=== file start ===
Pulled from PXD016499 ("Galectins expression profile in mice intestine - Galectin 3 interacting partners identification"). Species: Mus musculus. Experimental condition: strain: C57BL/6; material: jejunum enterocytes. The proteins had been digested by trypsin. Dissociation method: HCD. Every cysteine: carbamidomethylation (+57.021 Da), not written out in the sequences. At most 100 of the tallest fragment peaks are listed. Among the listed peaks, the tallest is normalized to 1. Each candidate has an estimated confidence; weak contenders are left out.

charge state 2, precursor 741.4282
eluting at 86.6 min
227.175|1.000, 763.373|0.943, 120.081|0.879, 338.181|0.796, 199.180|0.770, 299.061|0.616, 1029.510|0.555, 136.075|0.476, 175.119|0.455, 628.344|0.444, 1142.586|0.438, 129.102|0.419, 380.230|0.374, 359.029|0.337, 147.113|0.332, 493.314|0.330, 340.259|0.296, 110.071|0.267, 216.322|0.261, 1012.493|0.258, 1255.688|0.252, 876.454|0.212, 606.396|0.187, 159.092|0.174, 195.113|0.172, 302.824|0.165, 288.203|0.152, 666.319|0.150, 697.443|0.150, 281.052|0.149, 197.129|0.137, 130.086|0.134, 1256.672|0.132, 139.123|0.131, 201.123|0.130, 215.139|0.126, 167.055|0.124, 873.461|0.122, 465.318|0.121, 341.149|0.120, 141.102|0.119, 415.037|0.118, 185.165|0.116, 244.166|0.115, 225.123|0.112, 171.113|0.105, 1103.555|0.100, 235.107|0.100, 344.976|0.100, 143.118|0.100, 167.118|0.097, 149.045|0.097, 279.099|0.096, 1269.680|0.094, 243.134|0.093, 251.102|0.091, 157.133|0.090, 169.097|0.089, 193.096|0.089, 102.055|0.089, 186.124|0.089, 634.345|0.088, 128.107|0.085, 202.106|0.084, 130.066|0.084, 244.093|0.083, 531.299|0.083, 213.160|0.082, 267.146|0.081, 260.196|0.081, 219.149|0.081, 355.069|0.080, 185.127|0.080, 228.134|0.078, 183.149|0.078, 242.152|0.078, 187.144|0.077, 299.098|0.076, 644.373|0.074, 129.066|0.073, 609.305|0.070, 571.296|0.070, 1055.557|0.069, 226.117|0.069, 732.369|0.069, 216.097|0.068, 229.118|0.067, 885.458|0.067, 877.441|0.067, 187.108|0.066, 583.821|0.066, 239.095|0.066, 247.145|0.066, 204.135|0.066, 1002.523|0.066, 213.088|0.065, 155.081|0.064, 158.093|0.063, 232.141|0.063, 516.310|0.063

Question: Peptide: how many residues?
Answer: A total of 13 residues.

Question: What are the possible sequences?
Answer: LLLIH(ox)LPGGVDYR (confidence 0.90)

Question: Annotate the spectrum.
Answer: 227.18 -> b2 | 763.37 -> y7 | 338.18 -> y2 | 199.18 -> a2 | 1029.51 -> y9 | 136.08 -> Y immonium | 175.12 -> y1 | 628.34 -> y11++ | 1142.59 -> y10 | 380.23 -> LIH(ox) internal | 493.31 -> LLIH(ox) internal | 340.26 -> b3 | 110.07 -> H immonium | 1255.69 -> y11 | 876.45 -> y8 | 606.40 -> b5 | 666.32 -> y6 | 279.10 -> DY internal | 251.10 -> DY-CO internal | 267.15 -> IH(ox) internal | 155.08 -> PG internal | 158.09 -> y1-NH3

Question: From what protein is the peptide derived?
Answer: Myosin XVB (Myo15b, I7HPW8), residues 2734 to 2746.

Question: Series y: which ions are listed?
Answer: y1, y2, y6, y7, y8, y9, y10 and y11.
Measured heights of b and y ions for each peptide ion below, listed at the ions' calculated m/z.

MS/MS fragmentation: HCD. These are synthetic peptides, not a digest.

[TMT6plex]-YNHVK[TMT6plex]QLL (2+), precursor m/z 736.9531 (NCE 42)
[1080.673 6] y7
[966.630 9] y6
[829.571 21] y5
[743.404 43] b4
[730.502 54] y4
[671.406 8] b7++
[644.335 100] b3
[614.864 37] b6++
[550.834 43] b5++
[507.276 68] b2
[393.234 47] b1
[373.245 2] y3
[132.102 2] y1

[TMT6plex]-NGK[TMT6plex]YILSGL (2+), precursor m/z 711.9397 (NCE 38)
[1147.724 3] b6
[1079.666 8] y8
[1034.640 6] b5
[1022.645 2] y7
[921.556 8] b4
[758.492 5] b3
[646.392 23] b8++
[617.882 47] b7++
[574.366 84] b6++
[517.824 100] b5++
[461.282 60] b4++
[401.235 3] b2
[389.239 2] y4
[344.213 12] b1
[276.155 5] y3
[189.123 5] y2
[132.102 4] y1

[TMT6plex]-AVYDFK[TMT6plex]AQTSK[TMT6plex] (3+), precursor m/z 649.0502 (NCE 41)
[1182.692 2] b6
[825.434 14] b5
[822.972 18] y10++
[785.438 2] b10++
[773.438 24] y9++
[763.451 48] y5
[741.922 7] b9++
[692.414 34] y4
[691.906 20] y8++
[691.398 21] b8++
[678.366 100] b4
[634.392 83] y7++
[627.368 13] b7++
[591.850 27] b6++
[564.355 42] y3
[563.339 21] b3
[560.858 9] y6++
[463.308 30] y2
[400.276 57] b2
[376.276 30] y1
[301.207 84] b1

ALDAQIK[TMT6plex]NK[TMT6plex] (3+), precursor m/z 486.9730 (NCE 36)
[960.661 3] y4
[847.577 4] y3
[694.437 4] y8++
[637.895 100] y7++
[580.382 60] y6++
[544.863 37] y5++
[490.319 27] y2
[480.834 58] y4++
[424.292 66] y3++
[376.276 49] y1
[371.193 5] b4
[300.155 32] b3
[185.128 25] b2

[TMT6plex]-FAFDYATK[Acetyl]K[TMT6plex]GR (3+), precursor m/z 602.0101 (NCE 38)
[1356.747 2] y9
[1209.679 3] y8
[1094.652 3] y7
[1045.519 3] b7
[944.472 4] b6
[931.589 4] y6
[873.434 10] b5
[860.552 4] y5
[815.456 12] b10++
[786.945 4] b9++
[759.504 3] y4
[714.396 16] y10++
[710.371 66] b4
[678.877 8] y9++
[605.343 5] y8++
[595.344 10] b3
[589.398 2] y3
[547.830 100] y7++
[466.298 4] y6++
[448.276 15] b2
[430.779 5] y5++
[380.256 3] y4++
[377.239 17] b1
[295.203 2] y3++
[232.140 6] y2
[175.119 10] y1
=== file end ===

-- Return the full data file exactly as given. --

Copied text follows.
Pulled from PXD016499 ("Galectins expression profile in mice intestine - Galectin 3 interacting partners identification"). Species: Mus musculus. Experimental condition: strain: C57BL/6; material: jejunum enterocytes. The proteins had been digested by trypsin. Dissociation method: HCD. Every cysteine: carbamidomethylation (+57.021 Da), not written out in the sequences. At most 100 of the tallest fragment peaks are listed. Among the listed peaks, the tallest is normalized to 1. Each candidate has an estimated confidence; weak contenders are left out.

charge state 2, precursor 741.4282
eluting at 86.6 min
227.175|1.000, 763.373|0.943, 120.081|0.879, 338.181|0.796, 199.180|0.770, 299.061|0.616, 1029.510|0.555, 136.075|0.476, 175.119|0.455, 628.344|0.444, 1142.586|0.438, 129.102|0.419, 380.230|0.374, 359.029|0.337, 147.113|0.332, 493.314|0.330, 340.259|0.296, 110.071|0.267, 216.322|0.261, 1012.493|0.258, 1255.688|0.252, 876.454|0.212, 606.396|0.187, 159.092|0.174, 195.113|0.172, 302.824|0.165, 288.203|0.152, 666.319|0.150, 697.443|0.150, 281.052|0.149, 197.129|0.137, 130.086|0.134, 1256.672|0.132, 139.123|0.131, 201.123|0.130, 215.139|0.126, 167.055|0.124, 873.461|0.122, 465.318|0.121, 341.149|0.120, 141.102|0.119, 415.037|0.118, 185.165|0.116, 244.166|0.115, 225.123|0.112, 171.113|0.105, 1103.555|0.100, 235.107|0.100, 344.976|0.100, 143.118|0.100, 167.118|0.097, 149.045|0.097, 279.099|0.096, 1269.680|0.094, 243.134|0.093, 251.102|0.091, 157.133|0.090, 169.097|0.089, 193.096|0.089, 102.055|0.089, 186.124|0.089, 634.345|0.088, 128.107|0.085, 202.106|0.084, 130.066|0.084, 244.093|0.083, 531.299|0.083, 213.160|0.082, 267.146|0.081, 260.196|0.081, 219.149|0.081, 355.069|0.080, 185.127|0.080, 228.134|0.078, 183.149|0.078, 242.152|0.078, 187.144|0.077, 299.098|0.076, 644.373|0.074, 129.066|0.073, 609.305|0.070, 571.296|0.070, 1055.557|0.069, 226.117|0.069, 732.369|0.069, 216.097|0.068, 229.118|0.067, 885.458|0.067, 877.441|0.067, 187.108|0.066, 583.821|0.066, 239.095|0.066, 247.145|0.066, 204.135|0.066, 1002.523|0.066, 213.088|0.065, 155.081|0.064, 158.093|0.063, 232.141|0.063, 516.310|0.063

Question: Peptide: how many residues?
Answer: A total of 13 residues.

Question: What are the possible sequences?
Answer: LLLIH(ox)LPGGVDYR (confidence 0.90)

Question: Annotate the spectrum.
Answer: 227.18 -> b2 | 763.37 -> y7 | 338.18 -> y2 | 199.18 -> a2 | 1029.51 -> y9 | 136.08 -> Y immonium | 175.12 -> y1 | 628.34 -> y11++ | 1142.59 -> y10 | 380.23 -> LIH(ox) internal | 493.31 -> LLIH(ox) internal | 340.26 -> b3 | 110.07 -> H immonium | 1255.69 -> y11 | 876.45 -> y8 | 606.40 -> b5 | 666.32 -> y6 | 279.10 -> DY internal | 251.10 -> DY-CO internal | 267.15 -> IH(ox) internal | 155.08 -> PG internal | 158.09 -> y1-NH3

Question: From what protein is the peptide derived?
Answer: Myosin XVB (Myo15b, I7HPW8), residues 2734 to 2746.

Question: Series y: which ions are listed?
Answer: y1, y2, y6, y7, y8, y9, y10 and y11.
Measured heights of b and y ions for each peptide ion below, listed at the ions' calculated m/z.

MS/MS fragmentation: HCD. These are synthetic peptides, not a digest.

[TMT6plex]-YNHVK[TMT6plex]QLL (2+), precursor m/z 736.9531 (NCE 42)
[1080.673 6] y7
[966.630 9] y6
[829.571 21] y5
[743.404 43] b4
[730.502 54] y4
[671.406 8] b7++
[644.335 100] b3
[614.864 37] b6++
[550.834 43] b5++
[507.276 68] b2
[393.234 47] b1
[373.245 2] y3
[132.102 2] y1

[TMT6plex]-NGK[TMT6plex]YILSGL (2+), precursor m/z 711.9397 (NCE 38)
[1147.724 3] b6
[1079.666 8] y8
[1034.640 6] b5
[1022.645 2] y7
[921.556 8] b4
[758.492 5] b3
[646.392 23] b8++
[617.882 47] b7++
[574.366 84] b6++
[517.824 100] b5++
[461.282 60] b4++
[401.235 3] b2
[389.239 2] y4
[344.213 12] b1
[276.155 5] y3
[189.123 5] y2
[132.102 4] y1

[TMT6plex]-AVYDFK[TMT6plex]AQTSK[TMT6plex] (3+), precursor m/z 649.0502 (NCE 41)
[1182.692 2] b6
[825.434 14] b5
[822.972 18] y10++
[785.438 2] b10++
[773.438 24] y9++
[763.451 48] y5
[741.922 7] b9++
[692.414 34] y4
[691.906 20] y8++
[691.398 21] b8++
[678.366 100] b4
[634.392 83] y7++
[627.368 13] b7++
[591.850 27] b6++
[564.355 42] y3
[563.339 21] b3
[560.858 9] y6++
[463.308 30] y2
[400.276 57] b2
[376.276 30] y1
[301.207 84] b1

ALDAQIK[TMT6plex]NK[TMT6plex] (3+), precursor m/z 486.9730 (NCE 36)
[960.661 3] y4
[847.577 4] y3
[694.437 4] y8++
[637.895 100] y7++
[580.382 60] y6++
[544.863 37] y5++
[490.319 27] y2
[480.834 58] y4++
[424.292 66] y3++
[376.276 49] y1
[371.193 5] b4
[300.155 32] b3
[185.128 25] b2

[TMT6plex]-FAFDYATK[Acetyl]K[TMT6plex]GR (3+), precursor m/z 602.0101 (NCE 38)
[1356.747 2] y9
[1209.679 3] y8
[1094.652 3] y7
[1045.519 3] b7
[944.472 4] b6
[931.589 4] y6
[873.434 10] b5
[860.552 4] y5
[815.456 12] b10++
[786.945 4] b9++
[759.504 3] y4
[714.396 16] y10++
[710.371 66] b4
[678.877 8] y9++
[605.343 5] y8++
[595.344 10] b3
[589.398 2] y3
[547.830 100] y7++
[466.298 4] y6++
[448.276 15] b2
[430.779 5] y5++
[380.256 3] y4++
[377.239 17] b1
[295.203 2] y3++
[232.140 6] y2
[175.119 10] y1